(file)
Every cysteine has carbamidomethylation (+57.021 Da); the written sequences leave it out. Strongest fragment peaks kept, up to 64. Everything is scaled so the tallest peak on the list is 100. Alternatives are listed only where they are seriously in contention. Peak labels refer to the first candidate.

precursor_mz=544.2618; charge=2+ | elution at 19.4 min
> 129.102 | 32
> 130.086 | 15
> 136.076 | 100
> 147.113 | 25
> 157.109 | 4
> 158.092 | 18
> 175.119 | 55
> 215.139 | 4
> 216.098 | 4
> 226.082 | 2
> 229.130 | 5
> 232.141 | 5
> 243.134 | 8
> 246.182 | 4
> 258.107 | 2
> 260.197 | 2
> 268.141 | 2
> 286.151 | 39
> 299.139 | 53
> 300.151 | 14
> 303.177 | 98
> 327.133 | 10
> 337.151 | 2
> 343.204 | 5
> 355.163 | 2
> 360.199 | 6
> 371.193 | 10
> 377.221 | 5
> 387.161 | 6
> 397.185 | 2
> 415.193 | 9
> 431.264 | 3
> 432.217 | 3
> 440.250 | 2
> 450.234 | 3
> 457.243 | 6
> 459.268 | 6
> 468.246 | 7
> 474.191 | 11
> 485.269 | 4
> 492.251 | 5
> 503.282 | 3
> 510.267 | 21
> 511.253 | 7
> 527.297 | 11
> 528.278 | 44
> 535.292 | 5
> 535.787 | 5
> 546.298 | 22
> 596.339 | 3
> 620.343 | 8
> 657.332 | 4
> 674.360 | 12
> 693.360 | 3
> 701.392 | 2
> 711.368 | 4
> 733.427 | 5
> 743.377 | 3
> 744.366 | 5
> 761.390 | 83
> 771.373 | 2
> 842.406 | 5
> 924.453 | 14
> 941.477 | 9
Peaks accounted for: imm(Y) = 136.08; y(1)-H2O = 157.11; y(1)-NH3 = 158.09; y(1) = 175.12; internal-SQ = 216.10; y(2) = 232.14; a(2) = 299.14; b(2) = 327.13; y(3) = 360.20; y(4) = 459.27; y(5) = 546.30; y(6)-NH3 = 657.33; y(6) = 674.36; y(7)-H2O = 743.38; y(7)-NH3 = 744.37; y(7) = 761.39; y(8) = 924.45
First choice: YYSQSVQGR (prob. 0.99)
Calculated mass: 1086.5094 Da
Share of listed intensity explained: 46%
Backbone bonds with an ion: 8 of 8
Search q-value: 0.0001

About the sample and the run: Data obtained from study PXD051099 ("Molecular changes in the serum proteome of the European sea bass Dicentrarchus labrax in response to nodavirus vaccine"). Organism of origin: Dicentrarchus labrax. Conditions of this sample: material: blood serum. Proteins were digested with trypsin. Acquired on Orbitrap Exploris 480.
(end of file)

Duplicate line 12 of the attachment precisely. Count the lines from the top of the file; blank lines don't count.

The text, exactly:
> 226.082 | 2